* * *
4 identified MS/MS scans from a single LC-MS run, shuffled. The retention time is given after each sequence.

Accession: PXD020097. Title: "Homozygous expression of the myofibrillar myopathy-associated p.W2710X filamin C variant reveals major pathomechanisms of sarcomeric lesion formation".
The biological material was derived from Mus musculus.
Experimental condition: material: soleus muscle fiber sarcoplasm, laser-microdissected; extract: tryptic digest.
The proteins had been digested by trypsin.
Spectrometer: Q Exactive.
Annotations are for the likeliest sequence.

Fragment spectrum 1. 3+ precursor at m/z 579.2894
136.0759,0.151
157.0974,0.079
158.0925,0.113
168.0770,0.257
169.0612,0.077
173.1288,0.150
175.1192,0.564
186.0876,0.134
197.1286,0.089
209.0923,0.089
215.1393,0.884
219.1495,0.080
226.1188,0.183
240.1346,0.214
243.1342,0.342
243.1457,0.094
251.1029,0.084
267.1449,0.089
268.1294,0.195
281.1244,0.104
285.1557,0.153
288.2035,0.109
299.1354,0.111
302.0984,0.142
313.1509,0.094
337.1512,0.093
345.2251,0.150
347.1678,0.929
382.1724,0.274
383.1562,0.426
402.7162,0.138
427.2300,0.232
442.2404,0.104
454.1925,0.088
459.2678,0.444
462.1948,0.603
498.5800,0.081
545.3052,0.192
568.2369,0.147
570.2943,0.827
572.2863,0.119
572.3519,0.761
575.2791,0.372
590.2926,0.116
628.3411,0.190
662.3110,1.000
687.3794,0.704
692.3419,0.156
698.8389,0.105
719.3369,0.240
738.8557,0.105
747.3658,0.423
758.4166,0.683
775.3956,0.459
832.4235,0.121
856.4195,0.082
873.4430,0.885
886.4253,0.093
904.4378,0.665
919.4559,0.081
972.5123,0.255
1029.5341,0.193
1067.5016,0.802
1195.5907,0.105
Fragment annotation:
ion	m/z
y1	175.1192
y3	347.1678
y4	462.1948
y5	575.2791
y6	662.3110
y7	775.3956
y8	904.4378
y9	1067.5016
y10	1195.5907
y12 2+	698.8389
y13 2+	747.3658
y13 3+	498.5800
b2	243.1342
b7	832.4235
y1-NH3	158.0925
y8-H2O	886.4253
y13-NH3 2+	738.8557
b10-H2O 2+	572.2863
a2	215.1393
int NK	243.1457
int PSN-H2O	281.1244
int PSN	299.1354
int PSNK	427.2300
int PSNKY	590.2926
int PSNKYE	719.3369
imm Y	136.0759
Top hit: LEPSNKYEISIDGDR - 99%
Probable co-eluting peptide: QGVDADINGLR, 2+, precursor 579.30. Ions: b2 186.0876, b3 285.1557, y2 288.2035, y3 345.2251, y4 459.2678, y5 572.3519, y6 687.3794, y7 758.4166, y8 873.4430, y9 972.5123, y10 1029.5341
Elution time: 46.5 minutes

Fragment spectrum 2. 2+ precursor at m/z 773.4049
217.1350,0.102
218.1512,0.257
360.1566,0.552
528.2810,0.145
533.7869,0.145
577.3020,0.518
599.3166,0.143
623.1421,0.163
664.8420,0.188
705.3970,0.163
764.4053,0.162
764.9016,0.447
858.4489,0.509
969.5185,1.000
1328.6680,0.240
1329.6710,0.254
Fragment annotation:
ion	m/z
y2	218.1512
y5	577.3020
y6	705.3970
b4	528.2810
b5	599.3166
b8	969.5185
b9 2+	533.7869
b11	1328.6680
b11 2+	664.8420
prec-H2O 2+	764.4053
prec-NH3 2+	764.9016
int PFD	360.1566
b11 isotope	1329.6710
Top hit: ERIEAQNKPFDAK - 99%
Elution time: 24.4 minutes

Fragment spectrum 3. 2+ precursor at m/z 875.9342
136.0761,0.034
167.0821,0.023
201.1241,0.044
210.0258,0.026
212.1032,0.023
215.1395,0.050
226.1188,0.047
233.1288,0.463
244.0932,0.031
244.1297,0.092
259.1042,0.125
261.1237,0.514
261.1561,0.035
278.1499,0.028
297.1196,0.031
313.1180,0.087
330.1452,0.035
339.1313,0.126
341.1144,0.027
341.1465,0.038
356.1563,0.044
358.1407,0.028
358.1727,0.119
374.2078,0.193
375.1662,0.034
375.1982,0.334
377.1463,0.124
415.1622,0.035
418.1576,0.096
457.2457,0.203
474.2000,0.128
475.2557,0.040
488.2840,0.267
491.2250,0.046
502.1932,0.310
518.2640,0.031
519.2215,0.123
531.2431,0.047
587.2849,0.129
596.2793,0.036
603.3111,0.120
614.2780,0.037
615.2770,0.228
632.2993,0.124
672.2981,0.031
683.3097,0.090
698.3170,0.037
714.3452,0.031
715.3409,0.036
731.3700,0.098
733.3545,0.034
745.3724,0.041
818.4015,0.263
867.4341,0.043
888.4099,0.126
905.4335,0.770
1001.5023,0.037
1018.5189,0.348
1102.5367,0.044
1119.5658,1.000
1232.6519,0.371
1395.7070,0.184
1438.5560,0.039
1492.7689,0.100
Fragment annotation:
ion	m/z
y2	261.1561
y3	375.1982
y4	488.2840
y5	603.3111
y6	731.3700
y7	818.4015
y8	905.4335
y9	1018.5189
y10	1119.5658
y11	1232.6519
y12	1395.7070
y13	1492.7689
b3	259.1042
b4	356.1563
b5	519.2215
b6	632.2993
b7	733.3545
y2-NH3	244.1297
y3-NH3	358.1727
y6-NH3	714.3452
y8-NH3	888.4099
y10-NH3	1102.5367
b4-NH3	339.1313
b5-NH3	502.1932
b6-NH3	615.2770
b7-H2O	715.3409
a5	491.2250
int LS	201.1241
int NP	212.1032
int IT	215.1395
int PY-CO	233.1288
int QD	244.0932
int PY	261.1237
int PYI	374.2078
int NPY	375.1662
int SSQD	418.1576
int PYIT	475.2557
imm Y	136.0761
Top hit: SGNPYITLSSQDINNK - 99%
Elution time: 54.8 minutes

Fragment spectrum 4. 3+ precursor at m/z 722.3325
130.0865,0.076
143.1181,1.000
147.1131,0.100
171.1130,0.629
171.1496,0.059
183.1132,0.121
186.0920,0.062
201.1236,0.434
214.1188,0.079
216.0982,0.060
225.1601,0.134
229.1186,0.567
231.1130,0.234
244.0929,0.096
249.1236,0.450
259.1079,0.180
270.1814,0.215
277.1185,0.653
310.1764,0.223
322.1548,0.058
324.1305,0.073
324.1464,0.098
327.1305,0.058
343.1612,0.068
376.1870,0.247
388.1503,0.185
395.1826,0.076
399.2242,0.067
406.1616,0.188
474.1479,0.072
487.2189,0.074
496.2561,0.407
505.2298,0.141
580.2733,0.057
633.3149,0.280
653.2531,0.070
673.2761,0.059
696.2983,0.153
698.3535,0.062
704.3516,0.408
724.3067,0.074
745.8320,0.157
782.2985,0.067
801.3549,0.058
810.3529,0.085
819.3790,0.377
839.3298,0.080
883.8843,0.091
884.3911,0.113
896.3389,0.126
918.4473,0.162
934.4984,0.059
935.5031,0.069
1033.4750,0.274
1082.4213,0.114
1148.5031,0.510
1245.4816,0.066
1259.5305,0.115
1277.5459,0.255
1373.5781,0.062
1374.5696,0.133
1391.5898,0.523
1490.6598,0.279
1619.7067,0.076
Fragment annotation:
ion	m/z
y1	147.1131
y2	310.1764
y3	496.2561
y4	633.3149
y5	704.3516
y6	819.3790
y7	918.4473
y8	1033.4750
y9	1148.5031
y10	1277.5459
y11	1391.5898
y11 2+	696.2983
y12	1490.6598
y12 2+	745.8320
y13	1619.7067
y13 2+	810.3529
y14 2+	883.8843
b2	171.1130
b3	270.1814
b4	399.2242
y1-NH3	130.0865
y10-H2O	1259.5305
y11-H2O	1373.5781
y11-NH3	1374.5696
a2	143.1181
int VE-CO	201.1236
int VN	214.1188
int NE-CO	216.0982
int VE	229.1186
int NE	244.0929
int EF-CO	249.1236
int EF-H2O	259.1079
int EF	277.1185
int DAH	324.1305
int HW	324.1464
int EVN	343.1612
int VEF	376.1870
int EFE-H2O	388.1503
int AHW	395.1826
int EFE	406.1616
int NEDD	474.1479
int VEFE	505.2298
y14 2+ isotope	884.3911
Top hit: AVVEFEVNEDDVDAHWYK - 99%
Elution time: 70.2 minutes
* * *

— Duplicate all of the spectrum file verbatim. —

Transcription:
4 identified MS/MS scans from a single LC-MS run, shuffled. The retention time is given after each sequence.

Accession: PXD020097. Title: "Homozygous expression of the myofibrillar myopathy-associated p.W2710X filamin C variant reveals major pathomechanisms of sarcomeric lesion formation".
The biological material was derived from Mus musculus.
Experimental condition: material: soleus muscle fiber sarcoplasm, laser-microdissected; extract: tryptic digest.
The proteins had been digested by trypsin.
Spectrometer: Q Exactive.
Annotations are for the likeliest sequence.

Fragment spectrum 1. 3+ precursor at m/z 579.2894
136.0759,0.151
157.0974,0.079
158.0925,0.113
168.0770,0.257
169.0612,0.077
173.1288,0.150
175.1192,0.564
186.0876,0.134
197.1286,0.089
209.0923,0.089
215.1393,0.884
219.1495,0.080
226.1188,0.183
240.1346,0.214
243.1342,0.342
243.1457,0.094
251.1029,0.084
267.1449,0.089
268.1294,0.195
281.1244,0.104
285.1557,0.153
288.2035,0.109
299.1354,0.111
302.0984,0.142
313.1509,0.094
337.1512,0.093
345.2251,0.150
347.1678,0.929
382.1724,0.274
383.1562,0.426
402.7162,0.138
427.2300,0.232
442.2404,0.104
454.1925,0.088
459.2678,0.444
462.1948,0.603
498.5800,0.081
545.3052,0.192
568.2369,0.147
570.2943,0.827
572.2863,0.119
572.3519,0.761
575.2791,0.372
590.2926,0.116
628.3411,0.190
662.3110,1.000
687.3794,0.704
692.3419,0.156
698.8389,0.105
719.3369,0.240
738.8557,0.105
747.3658,0.423
758.4166,0.683
775.3956,0.459
832.4235,0.121
856.4195,0.082
873.4430,0.885
886.4253,0.093
904.4378,0.665
919.4559,0.081
972.5123,0.255
1029.5341,0.193
1067.5016,0.802
1195.5907,0.105
Fragment annotation:
ion	m/z
y1	175.1192
y3	347.1678
y4	462.1948
y5	575.2791
y6	662.3110
y7	775.3956
y8	904.4378
y9	1067.5016
y10	1195.5907
y12 2+	698.8389
y13 2+	747.3658
y13 3+	498.5800
b2	243.1342
b7	832.4235
y1-NH3	158.0925
y8-H2O	886.4253
y13-NH3 2+	738.8557
b10-H2O 2+	572.2863
a2	215.1393
int NK	243.1457
int PSN-H2O	281.1244
int PSN	299.1354
int PSNK	427.2300
int PSNKY	590.2926
int PSNKYE	719.3369
imm Y	136.0759
Top hit: LEPSNKYEISIDGDR - 99%
Probable co-eluting peptide: QGVDADINGLR, 2+, precursor 579.30. Ions: b2 186.0876, b3 285.1557, y2 288.2035, y3 345.2251, y4 459.2678, y5 572.3519, y6 687.3794, y7 758.4166, y8 873.4430, y9 972.5123, y10 1029.5341
Elution time: 46.5 minutes

Fragment spectrum 2. 2+ precursor at m/z 773.4049
217.1350,0.102
218.1512,0.257
360.1566,0.552
528.2810,0.145
533.7869,0.145
577.3020,0.518
599.3166,0.143
623.1421,0.163
664.8420,0.188
705.3970,0.163
764.4053,0.162
764.9016,0.447
858.4489,0.509
969.5185,1.000
1328.6680,0.240
1329.6710,0.254
Fragment annotation:
ion	m/z
y2	218.1512
y5	577.3020
y6	705.3970
b4	528.2810
b5	599.3166
b8	969.5185
b9 2+	533.7869
b11	1328.6680
b11 2+	664.8420
prec-H2O 2+	764.4053
prec-NH3 2+	764.9016
int PFD	360.1566
b11 isotope	1329.6710
Top hit: ERIEAQNKPFDAK - 99%
Elution time: 24.4 minutes

Fragment spectrum 3. 2+ precursor at m/z 875.9342
136.0761,0.034
167.0821,0.023
201.1241,0.044
210.0258,0.026
212.1032,0.023
215.1395,0.050
226.1188,0.047
233.1288,0.463
244.0932,0.031
244.1297,0.092
259.1042,0.125
261.1237,0.514
261.1561,0.035
278.1499,0.028
297.1196,0.031
313.1180,0.087
330.1452,0.035
339.1313,0.126
341.1144,0.027
341.1465,0.038
356.1563,0.044
358.1407,0.028
358.1727,0.119
374.2078,0.193
375.1662,0.034
375.1982,0.334
377.1463,0.124
415.1622,0.035
418.1576,0.096
457.2457,0.203
474.2000,0.128
475.2557,0.040
488.2840,0.267
491.2250,0.046
502.1932,0.310
518.2640,0.031
519.2215,0.123
531.2431,0.047
587.2849,0.129
596.2793,0.036
603.3111,0.120
614.2780,0.037
615.2770,0.228
632.2993,0.124
672.2981,0.031
683.3097,0.090
698.3170,0.037
714.3452,0.031
715.3409,0.036
731.3700,0.098
733.3545,0.034
745.3724,0.041
818.4015,0.263
867.4341,0.043
888.4099,0.126
905.4335,0.770
1001.5023,0.037
1018.5189,0.348
1102.5367,0.044
1119.5658,1.000
1232.6519,0.371
1395.7070,0.184
1438.5560,0.039
1492.7689,0.100
Fragment annotation:
ion	m/z
y2	261.1561
y3	375.1982
y4	488.2840
y5	603.3111
y6	731.3700
y7	818.4015
y8	905.4335
y9	1018.5189
y10	1119.5658
y11	1232.6519
y12	1395.7070
y13	1492.7689
b3	259.1042
b4	356.1563
b5	519.2215
b6	632.2993
b7	733.3545
y2-NH3	244.1297
y3-NH3	358.1727
y6-NH3	714.3452
y8-NH3	888.4099
y10-NH3	1102.5367
b4-NH3	339.1313
b5-NH3	502.1932
b6-NH3	615.2770
b7-H2O	715.3409
a5	491.2250
int LS	201.1241
int NP	212.1032
int IT	215.1395
int PY-CO	233.1288
int QD	244.0932
int PY	261.1237
int PYI	374.2078
int NPY	375.1662
int SSQD	418.1576
int PYIT	475.2557
imm Y	136.0761
Top hit: SGNPYITLSSQDINNK - 99%
Elution time: 54.8 minutes

Fragment spectrum 4. 3+ precursor at m/z 722.3325
130.0865,0.076
143.1181,1.000
147.1131,0.100
171.1130,0.629
171.1496,0.059
183.1132,0.121
186.0920,0.062
201.1236,0.434
214.1188,0.079
216.0982,0.060
225.1601,0.134
229.1186,0.567
231.1130,0.234
244.0929,0.096
249.1236,0.450
259.1079,0.180
270.1814,0.215
277.1185,0.653
310.1764,0.223
322.1548,0.058
324.1305,0.073
324.1464,0.098
327.1305,0.058
343.1612,0.068
376.1870,0.247
388.1503,0.185
395.1826,0.076
399.2242,0.067
406.1616,0.188
474.1479,0.072
487.2189,0.074
496.2561,0.407
505.2298,0.141
580.2733,0.057
633.3149,0.280
653.2531,0.070
673.2761,0.059
696.2983,0.153
698.3535,0.062
704.3516,0.408
724.3067,0.074
745.8320,0.157
782.2985,0.067
801.3549,0.058
810.3529,0.085
819.3790,0.377
839.3298,0.080
883.8843,0.091
884.3911,0.113
896.3389,0.126
918.4473,0.162
934.4984,0.059
935.5031,0.069
1033.4750,0.274
1082.4213,0.114
1148.5031,0.510
1245.4816,0.066
1259.5305,0.115
1277.5459,0.255
1373.5781,0.062
1374.5696,0.133
1391.5898,0.523
1490.6598,0.279
1619.7067,0.076
Fragment annotation:
ion	m/z
y1	147.1131
y2	310.1764
y3	496.2561
y4	633.3149
y5	704.3516
y6	819.3790
y7	918.4473
y8	1033.4750
y9	1148.5031
y10	1277.5459
y11	1391.5898
y11 2+	696.2983
y12	1490.6598
y12 2+	745.8320
y13	1619.7067
y13 2+	810.3529
y14 2+	883.8843
b2	171.1130
b3	270.1814
b4	399.2242
y1-NH3	130.0865
y10-H2O	1259.5305
y11-H2O	1373.5781
y11-NH3	1374.5696
a2	143.1181
int VE-CO	201.1236
int VN	214.1188
int NE-CO	216.0982
int VE	229.1186
int NE	244.0929
int EF-CO	249.1236
int EF-H2O	259.1079
int EF	277.1185
int DAH	324.1305
int HW	324.1464
int EVN	343.1612
int VEF	376.1870
int EFE-H2O	388.1503
int AHW	395.1826
int EFE	406.1616
int NEDD	474.1479
int VEFE	505.2298
y14 2+ isotope	884.3911
Top hit: AVVEFEVNEDDVDAHWYK - 99%
Elution time: 70.2 minutes